iPhone SDK 3: Visual QuickStart Guide
Author: Duncan Campbell
Publisher: Peachpit Press, 2009
Pages: 336
ISBN: 978-0321669537
Aimed at: Neither beginners nor advanced iPhone developers
Rating: 2
Pros: Short practical examples 
Cons: Disjointed, doesn't cover enough
Reviewed by: Harry Fairhead

This book promises to be a practical and painless way into iPhone programming. Does it deliver?

Author: Duncan Campbell
Publisher: Peachpit Press, 2009
Pages: 336
ISBN: 978-0321669537
Aimed at: Neither beginners nor advanced iPhone developers
Rating: 2
Pros: Short practical examples 
Cons: Disjointed, doesn't cover enough
Reviewed by: Harry Fairhead

This is a very straightforward introduction to creating applications for the iPhone. It starts off with an introduction to Objective-C and Cocoa. To make any sense of the book you need to know how to program in an object-oriented language such as C#, C++ or Java.

The ideas are introduced quite rapidly and with little spoon feeding. It also has to be said that there is a lot of white space in this book with most of the pages only containing a single narrow column where there is most certainly room for two columns. 

 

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By the end of Chapter 1 you have a rough idea what makes Objective C different but you really have no idea what Cocoa is all about.

Chapter Two moves on to tools and covers Xcode, the iPhone Simulator and Interface Builder. The treatment is fairly slight and in most cases you could work out for yourself how to create a new file and so on.

Chapter 3 moves on to "Common Tasks" and it is here that we start to put everything together and actually build an application but as the title suggests things are introduced in almost any order. I really isn't until Chapter 4 that we meet the iPhone user interface. In this case everything is done in code and the Interface Builder is mostly ignored.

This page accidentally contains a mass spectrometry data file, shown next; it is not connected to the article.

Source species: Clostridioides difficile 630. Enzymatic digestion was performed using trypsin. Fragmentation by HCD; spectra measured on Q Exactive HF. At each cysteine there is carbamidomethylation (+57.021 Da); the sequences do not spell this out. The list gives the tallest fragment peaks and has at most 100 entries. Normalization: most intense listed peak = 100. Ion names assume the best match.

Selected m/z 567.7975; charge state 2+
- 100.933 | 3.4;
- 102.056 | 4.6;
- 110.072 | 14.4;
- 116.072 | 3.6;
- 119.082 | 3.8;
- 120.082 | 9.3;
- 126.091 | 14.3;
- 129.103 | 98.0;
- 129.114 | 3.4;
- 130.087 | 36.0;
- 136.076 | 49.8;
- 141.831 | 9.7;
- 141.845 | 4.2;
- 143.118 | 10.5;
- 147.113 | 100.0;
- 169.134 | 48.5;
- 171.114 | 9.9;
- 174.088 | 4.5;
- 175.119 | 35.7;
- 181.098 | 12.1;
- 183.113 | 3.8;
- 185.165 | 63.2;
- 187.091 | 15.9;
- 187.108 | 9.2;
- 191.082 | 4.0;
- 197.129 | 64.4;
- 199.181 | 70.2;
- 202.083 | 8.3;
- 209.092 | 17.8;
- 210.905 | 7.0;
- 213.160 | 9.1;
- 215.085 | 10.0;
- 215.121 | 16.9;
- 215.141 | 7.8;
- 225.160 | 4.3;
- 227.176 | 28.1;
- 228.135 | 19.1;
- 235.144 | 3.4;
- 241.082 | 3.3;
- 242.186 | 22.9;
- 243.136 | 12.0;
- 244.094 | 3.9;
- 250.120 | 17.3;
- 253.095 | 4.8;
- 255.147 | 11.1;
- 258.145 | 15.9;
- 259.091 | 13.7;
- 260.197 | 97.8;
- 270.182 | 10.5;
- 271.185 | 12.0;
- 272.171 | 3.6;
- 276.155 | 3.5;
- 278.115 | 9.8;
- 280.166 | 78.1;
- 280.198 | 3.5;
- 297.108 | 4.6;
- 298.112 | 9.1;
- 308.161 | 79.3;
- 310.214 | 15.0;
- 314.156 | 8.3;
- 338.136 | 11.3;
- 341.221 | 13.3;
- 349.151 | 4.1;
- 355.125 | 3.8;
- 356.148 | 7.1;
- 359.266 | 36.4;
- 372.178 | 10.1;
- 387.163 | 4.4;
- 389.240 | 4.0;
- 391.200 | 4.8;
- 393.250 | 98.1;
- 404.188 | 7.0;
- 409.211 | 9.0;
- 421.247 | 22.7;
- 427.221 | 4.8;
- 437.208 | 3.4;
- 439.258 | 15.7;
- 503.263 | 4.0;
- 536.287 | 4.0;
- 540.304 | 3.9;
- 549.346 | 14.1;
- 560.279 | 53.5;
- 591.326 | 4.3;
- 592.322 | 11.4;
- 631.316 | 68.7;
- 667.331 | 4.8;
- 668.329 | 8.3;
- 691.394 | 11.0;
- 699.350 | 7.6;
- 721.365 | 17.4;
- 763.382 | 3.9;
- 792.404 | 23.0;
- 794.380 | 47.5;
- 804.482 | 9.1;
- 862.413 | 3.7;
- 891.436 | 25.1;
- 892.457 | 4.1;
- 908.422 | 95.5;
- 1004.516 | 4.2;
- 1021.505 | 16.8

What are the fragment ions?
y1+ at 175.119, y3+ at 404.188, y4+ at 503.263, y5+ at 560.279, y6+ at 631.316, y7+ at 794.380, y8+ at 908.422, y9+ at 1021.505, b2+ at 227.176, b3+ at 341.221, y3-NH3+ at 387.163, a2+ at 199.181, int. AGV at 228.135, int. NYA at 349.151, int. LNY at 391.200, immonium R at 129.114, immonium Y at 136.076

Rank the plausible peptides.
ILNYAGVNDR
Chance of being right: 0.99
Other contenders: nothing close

Chapter 5 goes deeper into Tabs and Tables, Chapter 6 deals with files and networking and the book concludes with Chapters 7 and 8 on touch and location respectively. Nowhere is there anything like a complete example and to get anything at all from the book you have to be a fairly confident programmer. The topics covered are also fairly arbitrary and often lack depth.

What this means is that book isn't suitable for the beginner and it might well run out of steam for the more advanced programmer. The fact that it doesn't make heavy use of the Interface Builder is also a negative point for the beginner.  If you just happen to fit into the narrow band of experience that the book is suitable for it might get you up to speed in a fairly painless way, but you will need another more advanced book to complete your education.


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Async in C# 5.0

Author: Alex Davies
Publisher:  O'Reilly
Pages: 108
ISBN: 978-1449337162
Audience: C# programmers
Rating: 5
Reviewer: Mike James

Asynchronous programming is all the rage and there is an argument that nobody does it better than C# 5.0 and its async commands. 



When Computing Got Personal

Author: Matt Nicholson
Publisher: Matt Publishing, 2014
Pages: 302
ISBN: 978-0992777418
Aimed at: Anyone interested in the history of the desktop computer
Rating: 4.5
Reviewed by: Kay Ewbank

An account of the journey from 1970 when there were no personal computers, to today when computers are everywhere. [ ... ]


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Last Updated ( Wednesday, 27 October 2010 )
 
 

   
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